The DNC’s Florida and Michigan Delegate Problem

Democrats have a problem looming on the horizon.

The Democratic National Committee (DNC) punished Michigan and Florida for holding their primaries earlier than allowed by refusing to award any delegates for those contests.  They were right in doing so. But now that the majority of the convention delegates have been selected the DNC needs to work out a solution to allow delegates to be awarded to these two large states. The process needs to be fair. Awarding delegates from the non-sanctioned contests would run counter to fairness.

In Michigan, only Hillary Clinton’s name was on the balllot. The only other choice those voters had was uncommitted.  It cannot be presumed that all the uncommitted votes would have gone to Barack Obama, and it cannot be presumed that if other names were on the ballot that Clinton would have won as many votes.

With Florida, none of the candidates campaigned in the state, and it is likely that many voters did not show up because they knew their votes wouldn’t count towards delegates.

The LATimes reported today on the real possibility that the 796 Super Delegates to the Democratic National Convention will be the deciding factor in the selection of the Party nominee. This makes resolving the matter of Michigan and Florida delegates even more important.

The Democratic nomination appears poised to come down to the 796 party insiders, who are free to vote for whomever they choose. The delegates’ importance depends on Florida and Michigan.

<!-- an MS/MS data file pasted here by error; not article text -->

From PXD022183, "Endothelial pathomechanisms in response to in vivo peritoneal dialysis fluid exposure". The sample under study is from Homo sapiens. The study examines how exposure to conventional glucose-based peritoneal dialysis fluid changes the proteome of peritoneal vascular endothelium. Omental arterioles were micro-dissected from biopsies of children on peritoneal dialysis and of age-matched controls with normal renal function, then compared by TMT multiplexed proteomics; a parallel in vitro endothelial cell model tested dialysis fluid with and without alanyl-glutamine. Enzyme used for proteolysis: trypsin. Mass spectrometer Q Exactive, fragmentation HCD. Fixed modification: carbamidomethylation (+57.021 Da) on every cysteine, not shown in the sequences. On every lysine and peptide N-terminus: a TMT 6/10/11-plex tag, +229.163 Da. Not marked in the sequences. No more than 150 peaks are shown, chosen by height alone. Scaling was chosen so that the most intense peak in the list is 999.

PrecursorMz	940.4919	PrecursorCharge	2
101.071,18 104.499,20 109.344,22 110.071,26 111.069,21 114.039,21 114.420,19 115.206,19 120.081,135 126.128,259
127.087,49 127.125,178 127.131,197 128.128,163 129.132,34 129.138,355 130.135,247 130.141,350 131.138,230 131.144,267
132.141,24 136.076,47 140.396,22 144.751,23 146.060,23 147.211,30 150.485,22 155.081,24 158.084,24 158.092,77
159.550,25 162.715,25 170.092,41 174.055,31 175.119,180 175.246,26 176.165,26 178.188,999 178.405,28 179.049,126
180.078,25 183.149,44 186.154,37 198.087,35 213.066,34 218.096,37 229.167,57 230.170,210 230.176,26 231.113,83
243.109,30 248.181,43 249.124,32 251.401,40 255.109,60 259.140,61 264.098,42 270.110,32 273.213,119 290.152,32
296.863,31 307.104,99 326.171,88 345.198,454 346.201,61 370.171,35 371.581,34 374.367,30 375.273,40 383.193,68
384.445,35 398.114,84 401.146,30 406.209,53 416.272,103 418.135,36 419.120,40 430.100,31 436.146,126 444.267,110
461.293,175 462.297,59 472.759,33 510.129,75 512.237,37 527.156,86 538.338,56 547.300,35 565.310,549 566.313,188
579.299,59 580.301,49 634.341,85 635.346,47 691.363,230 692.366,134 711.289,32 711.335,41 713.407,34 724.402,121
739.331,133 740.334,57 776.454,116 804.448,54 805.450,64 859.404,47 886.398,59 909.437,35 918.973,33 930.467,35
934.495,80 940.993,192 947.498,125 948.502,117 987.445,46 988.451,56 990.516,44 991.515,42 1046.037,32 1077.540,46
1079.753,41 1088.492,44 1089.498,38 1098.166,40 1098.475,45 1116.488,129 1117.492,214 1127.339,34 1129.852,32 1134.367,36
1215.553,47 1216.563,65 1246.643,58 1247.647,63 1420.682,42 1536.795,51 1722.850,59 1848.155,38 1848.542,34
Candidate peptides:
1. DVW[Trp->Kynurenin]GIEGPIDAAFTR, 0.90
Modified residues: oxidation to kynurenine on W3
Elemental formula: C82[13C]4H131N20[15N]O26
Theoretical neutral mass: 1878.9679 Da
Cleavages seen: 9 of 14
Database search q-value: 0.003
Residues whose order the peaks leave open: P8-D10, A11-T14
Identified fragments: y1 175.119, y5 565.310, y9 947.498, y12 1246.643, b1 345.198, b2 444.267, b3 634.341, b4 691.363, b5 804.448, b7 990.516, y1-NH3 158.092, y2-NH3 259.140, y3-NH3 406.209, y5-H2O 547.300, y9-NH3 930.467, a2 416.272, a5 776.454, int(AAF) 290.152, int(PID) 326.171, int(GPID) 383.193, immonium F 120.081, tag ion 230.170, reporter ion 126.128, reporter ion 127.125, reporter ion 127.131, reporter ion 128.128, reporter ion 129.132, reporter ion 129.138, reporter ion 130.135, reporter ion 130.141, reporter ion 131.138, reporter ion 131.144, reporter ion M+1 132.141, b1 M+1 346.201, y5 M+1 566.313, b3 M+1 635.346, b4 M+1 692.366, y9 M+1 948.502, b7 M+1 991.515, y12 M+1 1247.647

By Peter Wallsten and James Rainey, Los Angeles Times Staff Writers
February 9, 2008

WASHINGTON — In a year that has seen Democratic voters flock to the polls but produce two evenly matched candidates, some party leaders are becoming alarmed that the process for deciding an eventual winner is in disarray, and that the decision may come down not to ordinary voters but to the group of 796 insiders known as “super delegates.”

Contributing to the tension is a continuing battle over the roles of Florida and Michigan, which were stripped of their participation in the party’s national nominating convention due to a fight with the Democratic National Committee over the primary election calendar.

Now, with the prospect that neither Hillary Rodham Clinton nor Barack Obama will win a clear majority in the delegate count, a discussion is reemerging over whether voters in those states should return to the polls and help pick the nominee, voting this time in an election formally sanctioned by the party. Click Here for the entire LATimes story.